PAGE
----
Deery remembered for the impact he made on the lives of others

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Watch the memorial service

Track and field standout Matt Deery was remembered Thursday, Aug. 23, as a good teammate and friend who had an infectious smile and impacted the lives of everyone around him.

The family of Matt Deery with the Princeton Elm, known as the "survivor tree," planted in his memory near High Rise residence hall.

The Lipscomb community gathered in Collins Alumni Auditorium to celebrate the life of Deery, who died Aug. 1 as the result of injuries sustained in an automobile accident in Upper Nazareth Township, Pa. He was honored by his teammates, coaches and university administrators during the service.

Teammate and roommate Nelson Scott said Deery enjoyed brightening the lives of others.

“With his heartfelt smile and his kind words, Matt could make anyone’s day. He loved doing that,” said Scott.

President L. Randolph Lowry told the friends, teammates, family members and others gathered for the service that they will not be alone in their time of need.

“This is about a community. We will walk this journey with you,” he said.

Deery, who would have been a sophomore this fall, was the ideal teammate.

“He was loved and respected by everyone on the team. He pursued excellence with a passion. But he was humble and as concerned with his teammates as he was with himself,” said Bill Taylor, Lipscomb’s track and field head coach. “And, he was as tough as they come. He represented the type of athlete that we try to recruit and the people who make up this team.”

The Phillipsburg, N.J., native became the first track and field athlete in Lipscomb history to earn second-team All-Atlantic Sun Conference honors at the conference indoor championship this past season with a second-place pole vault of 4.55m (14’11”). He also won a bronze medal in the heptathlon at the meet, setting a school record with 4,889 points.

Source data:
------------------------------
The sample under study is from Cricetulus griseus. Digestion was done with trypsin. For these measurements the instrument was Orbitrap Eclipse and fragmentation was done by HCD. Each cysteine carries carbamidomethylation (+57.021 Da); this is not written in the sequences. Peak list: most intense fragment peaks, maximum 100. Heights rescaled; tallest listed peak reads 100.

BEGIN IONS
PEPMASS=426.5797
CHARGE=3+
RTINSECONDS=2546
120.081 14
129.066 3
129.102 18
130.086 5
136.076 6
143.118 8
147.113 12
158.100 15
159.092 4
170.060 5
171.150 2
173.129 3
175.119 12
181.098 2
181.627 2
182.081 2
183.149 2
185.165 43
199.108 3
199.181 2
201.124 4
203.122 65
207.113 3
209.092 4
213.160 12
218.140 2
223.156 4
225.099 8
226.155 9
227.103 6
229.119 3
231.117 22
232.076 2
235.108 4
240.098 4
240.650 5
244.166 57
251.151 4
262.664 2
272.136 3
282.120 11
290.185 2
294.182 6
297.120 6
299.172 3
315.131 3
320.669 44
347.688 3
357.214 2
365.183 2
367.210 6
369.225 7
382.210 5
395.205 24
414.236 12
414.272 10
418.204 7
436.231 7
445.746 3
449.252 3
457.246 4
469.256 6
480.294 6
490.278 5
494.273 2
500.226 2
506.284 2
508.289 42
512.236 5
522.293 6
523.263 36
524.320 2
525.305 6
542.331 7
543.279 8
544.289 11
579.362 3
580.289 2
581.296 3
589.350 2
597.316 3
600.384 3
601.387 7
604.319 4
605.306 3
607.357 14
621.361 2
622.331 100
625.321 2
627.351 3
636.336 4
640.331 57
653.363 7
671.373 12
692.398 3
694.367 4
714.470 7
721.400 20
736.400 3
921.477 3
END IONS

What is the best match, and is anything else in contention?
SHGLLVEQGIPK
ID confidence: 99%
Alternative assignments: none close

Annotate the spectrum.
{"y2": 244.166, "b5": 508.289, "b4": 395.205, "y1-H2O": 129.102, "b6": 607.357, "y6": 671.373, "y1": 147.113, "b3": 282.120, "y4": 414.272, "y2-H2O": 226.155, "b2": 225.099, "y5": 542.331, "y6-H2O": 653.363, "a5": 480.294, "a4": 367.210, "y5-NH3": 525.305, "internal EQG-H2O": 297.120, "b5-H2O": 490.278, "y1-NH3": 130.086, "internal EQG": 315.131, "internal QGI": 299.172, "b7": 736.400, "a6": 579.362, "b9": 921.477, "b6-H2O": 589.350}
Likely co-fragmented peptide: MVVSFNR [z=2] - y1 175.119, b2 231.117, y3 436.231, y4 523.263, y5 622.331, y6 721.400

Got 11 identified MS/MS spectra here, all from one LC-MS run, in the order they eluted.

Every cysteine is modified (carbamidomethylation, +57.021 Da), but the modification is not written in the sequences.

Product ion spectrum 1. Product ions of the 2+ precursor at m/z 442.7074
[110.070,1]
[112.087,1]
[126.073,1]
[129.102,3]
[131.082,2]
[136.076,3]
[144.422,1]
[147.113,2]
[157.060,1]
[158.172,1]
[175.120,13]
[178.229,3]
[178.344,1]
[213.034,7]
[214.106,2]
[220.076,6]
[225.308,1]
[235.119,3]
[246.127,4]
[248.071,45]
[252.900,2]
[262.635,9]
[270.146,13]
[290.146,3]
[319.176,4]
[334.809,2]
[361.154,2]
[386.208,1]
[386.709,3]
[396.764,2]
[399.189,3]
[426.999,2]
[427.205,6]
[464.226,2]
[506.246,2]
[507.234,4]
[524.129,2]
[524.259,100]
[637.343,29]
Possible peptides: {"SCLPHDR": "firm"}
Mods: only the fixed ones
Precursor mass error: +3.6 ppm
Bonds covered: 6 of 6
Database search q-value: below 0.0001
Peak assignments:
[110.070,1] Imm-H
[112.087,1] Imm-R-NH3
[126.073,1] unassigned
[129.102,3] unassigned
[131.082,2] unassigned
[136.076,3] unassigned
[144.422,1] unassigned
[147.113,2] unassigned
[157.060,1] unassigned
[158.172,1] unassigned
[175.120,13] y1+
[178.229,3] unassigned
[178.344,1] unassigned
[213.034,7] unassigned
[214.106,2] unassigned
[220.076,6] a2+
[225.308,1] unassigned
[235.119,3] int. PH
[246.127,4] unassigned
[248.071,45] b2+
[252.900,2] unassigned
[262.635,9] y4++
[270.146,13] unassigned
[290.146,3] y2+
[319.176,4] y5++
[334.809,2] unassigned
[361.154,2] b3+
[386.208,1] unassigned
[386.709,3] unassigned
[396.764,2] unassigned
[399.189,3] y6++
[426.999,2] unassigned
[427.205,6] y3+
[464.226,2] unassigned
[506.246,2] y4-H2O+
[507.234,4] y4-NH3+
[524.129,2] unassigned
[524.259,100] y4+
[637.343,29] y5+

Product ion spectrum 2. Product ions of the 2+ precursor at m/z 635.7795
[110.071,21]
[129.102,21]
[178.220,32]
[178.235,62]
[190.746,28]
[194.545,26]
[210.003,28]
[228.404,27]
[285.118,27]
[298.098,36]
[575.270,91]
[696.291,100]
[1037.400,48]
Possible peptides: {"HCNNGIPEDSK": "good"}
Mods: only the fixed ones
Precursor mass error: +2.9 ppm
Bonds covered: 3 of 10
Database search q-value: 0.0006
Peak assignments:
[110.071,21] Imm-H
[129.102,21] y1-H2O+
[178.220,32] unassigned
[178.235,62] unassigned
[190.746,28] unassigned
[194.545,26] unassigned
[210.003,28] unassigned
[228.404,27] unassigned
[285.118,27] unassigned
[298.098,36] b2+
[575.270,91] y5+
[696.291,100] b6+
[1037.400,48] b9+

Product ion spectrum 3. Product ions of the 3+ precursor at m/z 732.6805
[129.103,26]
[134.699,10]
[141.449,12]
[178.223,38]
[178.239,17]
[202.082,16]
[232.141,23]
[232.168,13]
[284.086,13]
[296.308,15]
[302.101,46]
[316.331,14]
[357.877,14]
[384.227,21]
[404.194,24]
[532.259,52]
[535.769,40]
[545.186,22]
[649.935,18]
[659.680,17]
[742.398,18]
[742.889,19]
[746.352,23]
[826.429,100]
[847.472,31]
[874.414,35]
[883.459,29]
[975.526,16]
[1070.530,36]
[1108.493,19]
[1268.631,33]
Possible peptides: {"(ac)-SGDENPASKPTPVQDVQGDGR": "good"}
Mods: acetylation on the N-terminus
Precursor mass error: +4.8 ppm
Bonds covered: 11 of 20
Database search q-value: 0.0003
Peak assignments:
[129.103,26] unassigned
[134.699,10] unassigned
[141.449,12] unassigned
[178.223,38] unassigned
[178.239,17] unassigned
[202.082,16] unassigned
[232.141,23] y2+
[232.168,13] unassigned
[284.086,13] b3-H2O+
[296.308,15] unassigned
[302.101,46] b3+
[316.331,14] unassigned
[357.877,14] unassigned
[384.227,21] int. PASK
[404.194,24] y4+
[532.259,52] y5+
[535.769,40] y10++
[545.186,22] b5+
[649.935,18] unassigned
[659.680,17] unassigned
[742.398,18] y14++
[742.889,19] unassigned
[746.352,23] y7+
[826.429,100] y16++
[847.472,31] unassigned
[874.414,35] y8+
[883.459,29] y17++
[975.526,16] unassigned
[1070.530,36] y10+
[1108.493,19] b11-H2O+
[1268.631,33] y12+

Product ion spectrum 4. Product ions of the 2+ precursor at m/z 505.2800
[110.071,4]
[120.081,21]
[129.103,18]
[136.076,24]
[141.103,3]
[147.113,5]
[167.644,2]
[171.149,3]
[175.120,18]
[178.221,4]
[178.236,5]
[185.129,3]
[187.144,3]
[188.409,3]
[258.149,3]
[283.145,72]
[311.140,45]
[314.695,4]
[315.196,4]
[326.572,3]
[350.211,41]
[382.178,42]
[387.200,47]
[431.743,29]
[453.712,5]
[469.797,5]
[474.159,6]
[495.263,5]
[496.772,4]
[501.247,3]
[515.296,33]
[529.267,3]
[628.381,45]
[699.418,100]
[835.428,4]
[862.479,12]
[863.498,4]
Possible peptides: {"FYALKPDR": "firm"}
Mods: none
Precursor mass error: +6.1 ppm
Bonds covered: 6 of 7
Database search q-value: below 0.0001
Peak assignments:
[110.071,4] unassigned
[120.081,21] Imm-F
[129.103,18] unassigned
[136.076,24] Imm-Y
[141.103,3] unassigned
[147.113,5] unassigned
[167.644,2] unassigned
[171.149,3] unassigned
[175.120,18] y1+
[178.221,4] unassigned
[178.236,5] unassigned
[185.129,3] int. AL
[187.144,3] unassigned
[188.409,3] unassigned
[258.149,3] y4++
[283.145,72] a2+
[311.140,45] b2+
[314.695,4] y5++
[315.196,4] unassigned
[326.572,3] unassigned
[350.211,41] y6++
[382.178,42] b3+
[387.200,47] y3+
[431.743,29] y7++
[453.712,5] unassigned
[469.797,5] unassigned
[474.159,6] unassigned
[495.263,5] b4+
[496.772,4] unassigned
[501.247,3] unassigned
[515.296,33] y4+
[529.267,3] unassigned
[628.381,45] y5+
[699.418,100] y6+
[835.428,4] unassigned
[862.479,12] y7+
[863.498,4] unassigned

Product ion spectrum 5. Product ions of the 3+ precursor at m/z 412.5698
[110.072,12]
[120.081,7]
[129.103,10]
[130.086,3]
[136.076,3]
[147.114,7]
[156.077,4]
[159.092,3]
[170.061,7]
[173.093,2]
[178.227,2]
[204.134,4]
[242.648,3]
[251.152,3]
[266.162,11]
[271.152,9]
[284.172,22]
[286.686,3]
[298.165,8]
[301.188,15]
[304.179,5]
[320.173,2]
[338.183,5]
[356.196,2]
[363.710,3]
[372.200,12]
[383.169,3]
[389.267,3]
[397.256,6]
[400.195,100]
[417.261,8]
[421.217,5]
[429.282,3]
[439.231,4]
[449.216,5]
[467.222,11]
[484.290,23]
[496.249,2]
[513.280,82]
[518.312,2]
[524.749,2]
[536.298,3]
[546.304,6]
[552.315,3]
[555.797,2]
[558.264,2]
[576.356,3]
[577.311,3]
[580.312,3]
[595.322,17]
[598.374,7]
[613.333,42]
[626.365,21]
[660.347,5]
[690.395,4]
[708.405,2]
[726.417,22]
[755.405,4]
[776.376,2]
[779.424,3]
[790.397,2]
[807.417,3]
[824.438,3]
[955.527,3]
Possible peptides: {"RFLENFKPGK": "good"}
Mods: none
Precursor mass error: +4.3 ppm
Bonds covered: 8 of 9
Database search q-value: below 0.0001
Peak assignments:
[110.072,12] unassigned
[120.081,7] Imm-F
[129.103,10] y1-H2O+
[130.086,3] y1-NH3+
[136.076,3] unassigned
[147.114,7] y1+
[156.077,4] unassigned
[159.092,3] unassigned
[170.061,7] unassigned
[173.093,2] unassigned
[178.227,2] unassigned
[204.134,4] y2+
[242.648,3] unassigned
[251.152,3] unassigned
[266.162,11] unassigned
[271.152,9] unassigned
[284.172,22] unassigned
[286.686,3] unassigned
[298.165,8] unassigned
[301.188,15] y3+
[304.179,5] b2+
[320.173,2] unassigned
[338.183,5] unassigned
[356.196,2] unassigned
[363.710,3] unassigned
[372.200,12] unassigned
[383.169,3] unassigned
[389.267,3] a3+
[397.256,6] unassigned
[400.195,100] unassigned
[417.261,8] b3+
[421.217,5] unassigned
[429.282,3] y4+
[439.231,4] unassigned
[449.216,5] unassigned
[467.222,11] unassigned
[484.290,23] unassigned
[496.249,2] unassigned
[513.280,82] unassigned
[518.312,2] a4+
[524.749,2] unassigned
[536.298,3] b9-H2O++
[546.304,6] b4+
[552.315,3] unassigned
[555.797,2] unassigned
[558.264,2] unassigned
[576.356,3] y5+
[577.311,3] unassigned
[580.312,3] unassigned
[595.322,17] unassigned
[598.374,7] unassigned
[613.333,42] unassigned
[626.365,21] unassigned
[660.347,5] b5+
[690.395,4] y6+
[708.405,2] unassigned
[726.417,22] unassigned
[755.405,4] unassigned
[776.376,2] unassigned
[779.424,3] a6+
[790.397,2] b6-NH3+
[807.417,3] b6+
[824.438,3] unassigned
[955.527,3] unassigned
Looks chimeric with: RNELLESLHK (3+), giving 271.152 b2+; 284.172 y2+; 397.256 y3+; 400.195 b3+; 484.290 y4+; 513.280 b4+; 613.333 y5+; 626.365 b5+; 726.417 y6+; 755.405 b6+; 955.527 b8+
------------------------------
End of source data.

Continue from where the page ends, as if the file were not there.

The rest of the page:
Record-setting performances continued throughout the outdoor season for Deery, including a school-best 14.86s mark in the 100m hurdles at the A-Sun conference championships. That performance propelled Deery into the 110m finals where he finished second.

This past season, Deery broke five school records, including in the indoor and outdoor pole vault, 60m hurdles, 110m hurdles and the heptathlon. He also earned A-Sun All-Academic honors for his work. He was honored by his teammates and coaches as “Freshman of the Year” and as the “Fightin’ Bison” award recipient — presented to the toughest competitor on the team.

“He had more of an impact on me than I had on him,” said Marcus Evans, graduate assistant for the team who focused on training for the hurdles and sprint events. “He was never afraid to step up to any challenge or to go the extra mile. He was always ready with an ‘I got it, coach.’ He was so selfless and always had a smile that could turn your day around.”

Teammate Taylor Mason said that Deery was the team’s “encouragement, rock and support system.”

“Whenever we were down,” she said, “he was the very first person to pick us back up.”

Deery’s brother, Eric, spoke on behalf of the family.

“Matt genuinely loved all people. He made this world a better place,” he said. “We appreciate the Lipscomb community and the comfort and support they have provided us in our time of need. The Lipscomb family was like none other to Matt.”

During the service, Vice President for Student Development Scott McDowell announced the formation of the Matt Richard Deery Memorial Scholarship, which will be awarded to a track and field student-athlete each year. He also said that the university planted a Princeton elm — known as the “survivor tree” — near High Rise residence hall, where Deery lived, in his honor.

Scott Sager, vice president for church relations, said that Deery “kicked all the way to the finish line. He crossed the finish line and won the race and finished strong.”